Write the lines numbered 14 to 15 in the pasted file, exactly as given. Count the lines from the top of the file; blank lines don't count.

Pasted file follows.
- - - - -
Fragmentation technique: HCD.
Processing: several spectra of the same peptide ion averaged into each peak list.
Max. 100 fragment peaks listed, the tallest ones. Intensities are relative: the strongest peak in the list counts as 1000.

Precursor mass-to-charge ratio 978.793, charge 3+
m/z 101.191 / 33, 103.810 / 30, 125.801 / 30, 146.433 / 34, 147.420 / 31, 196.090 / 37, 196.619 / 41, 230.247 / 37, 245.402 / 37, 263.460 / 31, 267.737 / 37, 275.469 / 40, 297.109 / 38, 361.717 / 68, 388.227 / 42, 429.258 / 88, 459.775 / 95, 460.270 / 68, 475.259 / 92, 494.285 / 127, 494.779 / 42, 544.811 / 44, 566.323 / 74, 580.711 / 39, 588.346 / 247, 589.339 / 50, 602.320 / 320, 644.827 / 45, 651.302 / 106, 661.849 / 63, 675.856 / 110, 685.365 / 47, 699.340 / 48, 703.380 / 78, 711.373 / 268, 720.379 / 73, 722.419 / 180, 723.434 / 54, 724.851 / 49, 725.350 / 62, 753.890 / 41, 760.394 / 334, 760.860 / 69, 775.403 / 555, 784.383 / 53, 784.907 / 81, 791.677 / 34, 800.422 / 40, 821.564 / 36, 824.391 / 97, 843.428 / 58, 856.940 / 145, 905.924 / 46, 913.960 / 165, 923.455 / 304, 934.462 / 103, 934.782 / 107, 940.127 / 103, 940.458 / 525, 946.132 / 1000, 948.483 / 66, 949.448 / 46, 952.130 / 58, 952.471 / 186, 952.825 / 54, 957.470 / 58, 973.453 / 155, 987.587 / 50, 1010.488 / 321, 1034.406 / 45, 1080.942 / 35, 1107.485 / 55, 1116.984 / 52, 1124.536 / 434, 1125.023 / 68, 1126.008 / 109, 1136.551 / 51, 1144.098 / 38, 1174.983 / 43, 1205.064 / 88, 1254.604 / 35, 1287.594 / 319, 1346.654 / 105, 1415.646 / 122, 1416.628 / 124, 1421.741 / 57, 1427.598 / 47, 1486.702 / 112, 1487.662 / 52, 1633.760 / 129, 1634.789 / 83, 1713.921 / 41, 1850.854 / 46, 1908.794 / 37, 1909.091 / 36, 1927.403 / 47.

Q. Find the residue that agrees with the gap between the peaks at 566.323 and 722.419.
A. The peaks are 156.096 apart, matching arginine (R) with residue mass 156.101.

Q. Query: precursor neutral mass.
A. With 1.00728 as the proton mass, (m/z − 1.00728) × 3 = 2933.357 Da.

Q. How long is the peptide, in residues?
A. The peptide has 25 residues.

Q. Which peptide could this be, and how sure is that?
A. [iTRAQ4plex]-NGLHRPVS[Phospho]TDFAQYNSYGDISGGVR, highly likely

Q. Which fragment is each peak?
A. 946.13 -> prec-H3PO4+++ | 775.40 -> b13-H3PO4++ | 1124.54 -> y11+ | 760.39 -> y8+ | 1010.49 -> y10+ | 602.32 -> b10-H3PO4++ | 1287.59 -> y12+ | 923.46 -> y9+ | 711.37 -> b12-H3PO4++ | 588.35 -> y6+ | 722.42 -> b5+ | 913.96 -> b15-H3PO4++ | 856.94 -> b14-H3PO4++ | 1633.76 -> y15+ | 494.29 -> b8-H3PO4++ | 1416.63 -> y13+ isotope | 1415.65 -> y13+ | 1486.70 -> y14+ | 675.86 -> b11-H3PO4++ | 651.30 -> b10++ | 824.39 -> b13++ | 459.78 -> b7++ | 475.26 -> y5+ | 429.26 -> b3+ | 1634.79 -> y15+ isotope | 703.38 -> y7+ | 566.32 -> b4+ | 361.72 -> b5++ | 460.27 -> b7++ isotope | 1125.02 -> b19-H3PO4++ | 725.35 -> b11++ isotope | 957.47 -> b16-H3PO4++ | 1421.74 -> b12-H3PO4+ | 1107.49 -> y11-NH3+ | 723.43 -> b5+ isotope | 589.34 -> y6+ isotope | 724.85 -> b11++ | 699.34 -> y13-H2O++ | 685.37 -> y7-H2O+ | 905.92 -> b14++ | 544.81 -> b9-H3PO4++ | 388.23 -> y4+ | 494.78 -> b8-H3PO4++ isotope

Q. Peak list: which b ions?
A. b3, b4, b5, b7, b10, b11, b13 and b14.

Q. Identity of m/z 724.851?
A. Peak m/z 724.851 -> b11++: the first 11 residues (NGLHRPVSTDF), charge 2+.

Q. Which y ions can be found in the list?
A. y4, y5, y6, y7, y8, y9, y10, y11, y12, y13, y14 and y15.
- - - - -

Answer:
Q. Which fragment is each peak?
A. 946.13 -> prec-H3PO4+++ | 775.40 -> b13-H3PO4++ | 1124.54 -> y11+ | 760.39 -> y8+ | 1010.49 -> y10+ | 602.32 -> b10-H3PO4++ | 1287.59 -> y12+ | 923.46 -> y9+ | 711.37 -> b12-H3PO4++ | 588.35 -> y6+ | 722.42 -> b5+ | 913.96 -> b15-H3PO4++ | 856.94 -> b14-H3PO4++ | 1633.76 -> y15+ | 494.29 -> b8-H3PO4++ | 1416.63 -> y13+ isotope | 1415.65 -> y13+ | 1486.70 -> y14+ | 675.86 -> b11-H3PO4++ | 651.30 -> b10++ | 824.39 -> b13++ | 459.78 -> b7++ | 475.26 -> y5+ | 429.26 -> b3+ | 1634.79 -> y15+ isotope | 703.38 -> y7+ | 566.32 -> b4+ | 361.72 -> b5++ | 460.27 -> b7++ isotope | 1125.02 -> b19-H3PO4++ | 725.35 -> b11++ isotope | 957.47 -> b16-H3PO4++ | 1421.74 -> b12-H3PO4+ | 1107.49 -> y11-NH3+ | 723.43 -> b5+ isotope | 589.34 -> y6+ isotope | 724.85 -> b11++ | 699.34 -> y13-H2O++ | 685.37 -> y7-H2O+ | 905.92 -> b14++ | 544.81 -> b9-H3PO4++ | 388.23 -> y4+ | 494.78 -> b8-H3PO4++ isotope